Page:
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  • Written by Caio Seguin, PhD candidate, University of Melbourne
The human brain has an estimated 100 billion neurons and 100 trillion neural connections. shutterstock

Brain regions exchange information by sending and receiving signals through a network of nerve connections.

This exchange is crucial to all aspects of the brain’s functioning, including how we experience the world, form and retrieve memories, and make decisions.

But scientists don’t have a clear idea of how signals find their way through the brain’s complicated wiring.

To understand this problem, our research team spent the past three years studying how brain regions communicate with each other, and what we found can help us better understand how our brains function.

Using non-invasive MRI scans, we reconstructed the network of nerve fibre bundles of the human brain. This gave us a model of brain wiring, which we used to investigate how signals may travel between the brain’s regions.

There are three steps in the modelling of the brain’s network of nerve fibre bundles. First, we consider the human brain’s anatomy. Then we use MRI scans to create a 3D model of all nerve connection bundles. Lastly, we reconstruct the brain’s wiring network and use it to understand communication between brain regions. Left: Wikimedia Commons. Centre and right: author provided.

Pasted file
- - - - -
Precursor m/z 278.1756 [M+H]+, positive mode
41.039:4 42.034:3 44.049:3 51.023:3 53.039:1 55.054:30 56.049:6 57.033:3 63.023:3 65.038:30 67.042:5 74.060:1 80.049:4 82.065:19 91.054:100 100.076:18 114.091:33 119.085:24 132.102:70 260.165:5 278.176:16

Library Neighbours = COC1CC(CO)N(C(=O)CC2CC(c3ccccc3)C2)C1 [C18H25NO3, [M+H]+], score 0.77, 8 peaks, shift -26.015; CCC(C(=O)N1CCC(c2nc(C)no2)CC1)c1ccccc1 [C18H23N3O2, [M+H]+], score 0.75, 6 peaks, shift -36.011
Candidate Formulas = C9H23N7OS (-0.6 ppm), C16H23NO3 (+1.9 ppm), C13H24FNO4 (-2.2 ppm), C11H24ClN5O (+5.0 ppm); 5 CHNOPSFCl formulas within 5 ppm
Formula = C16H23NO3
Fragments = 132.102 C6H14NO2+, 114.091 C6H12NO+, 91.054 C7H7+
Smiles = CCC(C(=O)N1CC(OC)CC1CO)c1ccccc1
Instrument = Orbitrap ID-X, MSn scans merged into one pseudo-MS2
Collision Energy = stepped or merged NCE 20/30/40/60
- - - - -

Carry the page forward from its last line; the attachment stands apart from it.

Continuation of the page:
In our research, published in Nature Communications, we discovered that based on how our brains are wired, certain regions are better at sending electrical signals, while others are better at receiving them.


Read more: Like sightseeing in Paris – a new model for brain communication


This is an important discovery because it helps us understand how neural traffic is directed in the brain.

Malfunctions in brain communication may be the cause of many debilitating mental health conditions such as depression and schizophrenia. By understanding how brain regions communicate with each other, we can potentially develop new treatments for such diseases.

Two-way connections

In the brain, a nerve bundle connects two regions and allows signals to travel between them.

These connections can be one-way, where signals only travel in a single direction, or two-way, which allows communication both ways.

Scientists discovered this a long time ago by dissecting the preserved brains of humans and other animals.

Non-invasive MRI scans can tell us which brain regions have nerve bundles connecting them, but we can’t know whether they are one or two-way connections.

Also, if they’re one-way connections, we don’t know the direction of movement. This is a limitation of current brain scan technology.

Because scientists cannot tell the difference between a one or two-way connection in the brain, they usually assume all nerve bundles are two-way connections. This is a reasonable simplification in many cases, and has helped us understand a lot about the brain.


Read more: The brain and the gut talk to each other: how fixing one could help the other